How to find longtail keywords using Google’s Keyword Planner.


Any content marketer worth their salt should have a decent understanding of search engine optimisation. Even in this new age of content marketing, SEO is one of the best vehicles of growth that your content has – because without thorough keyword research, the most well-written content in the world could end up suffering from low visibility and therefore have few people will see it.

It all depends on the size of your business, too. SEO is super-competitive, which means that those with the biggest budgets and the best-known brands can often claim the first-choice keywords for themselves. These are the most relevant keywords, with the highest search volumes, so it makes sense to optimise content around those keywords and thereby really give your audience the content they’re looking for.

Unfortunately, this also means that the smaller guys just can’t compete for these short-tail keywords.  For example, through their reputation alone Starbucks is bound to rank higher than Average Joe’s Coffee Shop.

If your business is in its infancy, or you’re in a niche industry that rarely garners much search volume, there is something that you can do: ace longtail keyword research. If you get this right, you will stand a far greater chance of ranking highly for your key services.

Here’s why it works so well:longtail pic

Longtail keyword research: what is it?

There are ways and means of optimising for longtail terms, which we’ll go into. First, let’s define what ‘longtail’ means and how we optimise for these terms.

Longtail keywords are, as you might expect, longer than those more commonly searched-for keywords. They’re also far more specific, and often not as commercial. They’re perfect for your business because, while they get less search traffic, they usually have higher conversion value. In the modern SEO world, they’re the saving grace of smaller businesses everywhere.

Think of it like this: you get greater insight into the nature of the search. Yes, a longtail term might get a lot less search volume than a shortail term (otherwise known as a ‘root’ term), but what you do get is precision. Your magnifying-glass zooms in and spots a pain-point or problem area that your audience needs help with. As you can see from the screenshot above (sourced from Neil Patel’s SEO guide), longtail phrases are way more descriptive, and have a higher probability of conversion.

Let’s talk longtail

One more thing: the longer-tailed term is representative of how we talk, too.

You’ve got short-tail keywords on the one hand: abrupt, broad searches that serve you with nearby locations or sponsored ads that are relevant to your search.

On the other hand are longtail searches: specific, targeted queries that demonstrate search intent, giving the impression that the searcher wants to find something out. They want to learn more.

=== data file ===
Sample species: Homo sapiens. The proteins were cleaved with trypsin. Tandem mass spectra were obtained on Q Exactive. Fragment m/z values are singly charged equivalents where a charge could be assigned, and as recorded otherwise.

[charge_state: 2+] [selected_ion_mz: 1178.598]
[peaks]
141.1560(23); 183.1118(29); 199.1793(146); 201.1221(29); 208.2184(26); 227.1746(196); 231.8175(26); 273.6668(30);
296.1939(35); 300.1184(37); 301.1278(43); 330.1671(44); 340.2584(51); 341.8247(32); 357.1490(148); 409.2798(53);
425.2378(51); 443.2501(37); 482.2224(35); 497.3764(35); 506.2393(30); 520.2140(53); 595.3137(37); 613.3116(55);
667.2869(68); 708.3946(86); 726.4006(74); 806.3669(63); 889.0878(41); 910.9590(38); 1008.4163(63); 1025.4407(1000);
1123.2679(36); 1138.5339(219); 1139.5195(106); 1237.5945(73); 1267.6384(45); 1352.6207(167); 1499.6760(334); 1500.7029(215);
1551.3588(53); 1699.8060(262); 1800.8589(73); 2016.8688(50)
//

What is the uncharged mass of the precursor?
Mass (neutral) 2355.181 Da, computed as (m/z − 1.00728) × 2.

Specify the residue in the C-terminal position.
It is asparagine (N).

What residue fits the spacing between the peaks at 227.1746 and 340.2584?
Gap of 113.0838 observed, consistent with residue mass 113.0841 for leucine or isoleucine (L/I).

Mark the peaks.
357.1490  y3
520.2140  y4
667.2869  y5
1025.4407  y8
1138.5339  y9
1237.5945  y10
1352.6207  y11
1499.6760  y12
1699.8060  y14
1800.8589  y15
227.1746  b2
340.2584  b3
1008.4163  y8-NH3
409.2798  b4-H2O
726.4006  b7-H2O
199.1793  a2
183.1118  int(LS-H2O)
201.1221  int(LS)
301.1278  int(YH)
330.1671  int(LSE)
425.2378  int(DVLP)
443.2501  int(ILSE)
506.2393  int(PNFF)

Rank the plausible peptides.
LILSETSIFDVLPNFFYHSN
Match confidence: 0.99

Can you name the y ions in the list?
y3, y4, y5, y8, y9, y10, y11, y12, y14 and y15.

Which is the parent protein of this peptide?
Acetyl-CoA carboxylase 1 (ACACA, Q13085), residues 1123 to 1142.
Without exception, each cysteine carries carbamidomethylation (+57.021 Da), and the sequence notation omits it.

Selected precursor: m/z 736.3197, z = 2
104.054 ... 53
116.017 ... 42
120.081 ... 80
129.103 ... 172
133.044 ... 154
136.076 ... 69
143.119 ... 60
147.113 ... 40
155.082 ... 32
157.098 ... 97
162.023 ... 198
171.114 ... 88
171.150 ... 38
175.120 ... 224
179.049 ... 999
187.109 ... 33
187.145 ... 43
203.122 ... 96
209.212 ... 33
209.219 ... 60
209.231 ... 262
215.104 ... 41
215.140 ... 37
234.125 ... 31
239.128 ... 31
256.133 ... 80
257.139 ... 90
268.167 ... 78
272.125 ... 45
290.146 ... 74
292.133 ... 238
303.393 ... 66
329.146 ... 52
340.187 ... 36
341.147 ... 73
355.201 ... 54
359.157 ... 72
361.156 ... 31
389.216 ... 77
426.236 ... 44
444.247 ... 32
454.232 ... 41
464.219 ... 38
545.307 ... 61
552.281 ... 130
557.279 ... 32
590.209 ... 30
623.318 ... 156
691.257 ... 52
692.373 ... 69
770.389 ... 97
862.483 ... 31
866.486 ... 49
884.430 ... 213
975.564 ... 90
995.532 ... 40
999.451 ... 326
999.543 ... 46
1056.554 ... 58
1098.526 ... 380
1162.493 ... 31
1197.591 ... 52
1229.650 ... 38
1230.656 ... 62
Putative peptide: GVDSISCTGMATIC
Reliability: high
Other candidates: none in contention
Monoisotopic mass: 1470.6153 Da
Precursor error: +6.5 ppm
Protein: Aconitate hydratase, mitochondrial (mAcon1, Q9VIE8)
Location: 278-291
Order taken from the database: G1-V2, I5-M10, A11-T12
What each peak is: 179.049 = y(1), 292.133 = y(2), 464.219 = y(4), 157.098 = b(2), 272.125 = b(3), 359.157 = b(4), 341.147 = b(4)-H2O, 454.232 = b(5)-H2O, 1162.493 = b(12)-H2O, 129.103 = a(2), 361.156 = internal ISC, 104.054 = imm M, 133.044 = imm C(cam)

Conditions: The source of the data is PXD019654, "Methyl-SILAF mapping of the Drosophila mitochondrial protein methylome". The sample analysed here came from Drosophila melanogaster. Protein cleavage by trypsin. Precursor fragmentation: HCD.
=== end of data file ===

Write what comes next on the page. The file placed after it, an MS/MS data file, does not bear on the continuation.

As you can imagine, this is where content comes in. It has to be done well, though, because the days of shoehorning keywords into the first paragraph of your copy are long gone. Instead, you have to be tactful, commercially-minded, and up-to-date with the latest tools.

Really, you need to use Google’s Keyword Planner. Here’s why:

Google Keyword PlannerKW_Planner

Keyword Planner is an additional service from AdWords, and it’s part of the advertising platform. It has proved instrumental for SEO as well as for pay-per-click advertising, and with it you can research and analyse lists of keywords. You get insight into monthly search volumes, what the competition is like with regards to PPC advertising (the bidding-wars can get fierce), and the cost per click (CPC).

As you can tell, a lot of this has to do with PPC. What we’re interested in is the search volume.

Your search can be based on the following: phrase, website, or category. Aside from getting the search volume for one term, you can also get the volumes for alternative terms. This is great for conducting keyword research, as you’ll get a list of related terms that are relevant to your search.

Below is a screenshot of what keyword research looks like in Keyword Planner. If you’re optimising a page for bowties, for example, you’ll want to look into some alternative terms. You can see these below (keywords sorted by relevance, not search volume).


You can see that from ‘bowtie’ alone, there are numerous other avenues to go down. For this example, the hypothetical site that we’re optimising will need to filter its bow-ties by colour and not just gender. 

From here, we begin to build sub-categories that have just as much ranking potential as the broader pages. Give the people what they want (which is a broader colour palette for their bow-ties, apparently – but you know what we mean). It also gives you the perfect opportunity to create useful and informative content that has high search volume; bowtie fans will flock to your site in no time at all.